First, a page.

Thursday, October 31, 2013

Why tests do not tell you what a child knows!

She stood before me puzzled.  Clearly she had no idea what I expected of her.  I tried a second time.  You see, this is your reading range 5-12  (translate that beginning reader to about the first couple of months of 1st grade). You need to choose a book between these two numbers.    She headed back to the shelves to look for a book with which she could practice reading.
Moments later she returned with another book with a 15 on the spine.  I was up for the challenge.  “Honey, does 15 come after 12?”   “No.” was the response.  “Let’s make a number line and see if 15 comes after 12”  As I drew the number line on a piece of scratch paper, I said, “You see,  you can choose any book that is between the numbers 5 and 12.  You can choose 5, or 6, or 7, or 8, or…..I waited and she hesitatingly said 9, or…..again a pause and with a little more assurance "10?”  She counted up to 12 growing ever bolder as she approached 12.   Believing she now grasped the concept, I said smiling, “You see this book is 15. It comes after 12 so you can’t take it for your reading practice book.”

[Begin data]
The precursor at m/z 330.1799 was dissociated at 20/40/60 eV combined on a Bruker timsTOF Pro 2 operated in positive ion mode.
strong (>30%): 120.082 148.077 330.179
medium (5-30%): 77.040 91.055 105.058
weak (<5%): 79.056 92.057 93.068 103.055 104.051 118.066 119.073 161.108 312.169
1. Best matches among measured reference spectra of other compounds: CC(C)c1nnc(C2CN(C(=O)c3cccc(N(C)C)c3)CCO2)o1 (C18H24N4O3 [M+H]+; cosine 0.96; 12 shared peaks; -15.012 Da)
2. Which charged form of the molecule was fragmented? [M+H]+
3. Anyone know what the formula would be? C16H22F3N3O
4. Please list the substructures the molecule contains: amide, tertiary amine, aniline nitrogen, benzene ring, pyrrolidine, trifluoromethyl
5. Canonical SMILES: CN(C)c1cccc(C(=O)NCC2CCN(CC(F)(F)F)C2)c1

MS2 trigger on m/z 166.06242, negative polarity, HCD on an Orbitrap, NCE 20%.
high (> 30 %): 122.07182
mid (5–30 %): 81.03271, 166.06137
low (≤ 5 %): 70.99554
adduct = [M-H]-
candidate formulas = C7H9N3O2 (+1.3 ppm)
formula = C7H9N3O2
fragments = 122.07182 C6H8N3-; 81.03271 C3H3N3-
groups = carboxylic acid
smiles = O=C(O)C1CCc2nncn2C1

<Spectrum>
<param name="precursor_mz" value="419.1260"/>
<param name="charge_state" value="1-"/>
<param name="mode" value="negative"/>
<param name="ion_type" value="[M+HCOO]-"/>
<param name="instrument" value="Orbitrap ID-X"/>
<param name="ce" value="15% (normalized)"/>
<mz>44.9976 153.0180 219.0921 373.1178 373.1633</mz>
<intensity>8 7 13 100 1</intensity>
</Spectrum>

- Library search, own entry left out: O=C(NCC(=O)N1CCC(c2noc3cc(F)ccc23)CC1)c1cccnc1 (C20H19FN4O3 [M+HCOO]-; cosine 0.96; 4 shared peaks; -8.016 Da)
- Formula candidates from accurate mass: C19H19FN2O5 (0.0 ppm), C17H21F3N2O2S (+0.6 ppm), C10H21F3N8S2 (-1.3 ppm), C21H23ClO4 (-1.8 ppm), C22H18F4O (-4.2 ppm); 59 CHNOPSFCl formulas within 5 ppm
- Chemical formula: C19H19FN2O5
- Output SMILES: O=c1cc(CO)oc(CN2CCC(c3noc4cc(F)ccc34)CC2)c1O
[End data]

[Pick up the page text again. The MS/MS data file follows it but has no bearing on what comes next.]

She again looked baffled.  “You do see 15 comes after 12 doesn’t it?”  Still looking baffled, I asked, “What comes after 12?”  “13!”  She announced boldly.  Suddenly I understood.  “Of course 13 is exactly what comes after 12.”  She was answering what in her mind was a VERY specific question!
The number that comes immediately after 12 is not 15!
This is just one example of why tests are so poor at indicating the level of sophistication and knowledge of children.  They ask a question which the child may understand, but cannot articulate an answer in the format in which the question is presented.  The test mistakenly indicates that the child doesn’t have a certain knowledge set. Please someone out there --- TELL those who think they know what questions to ask to live with children for a while.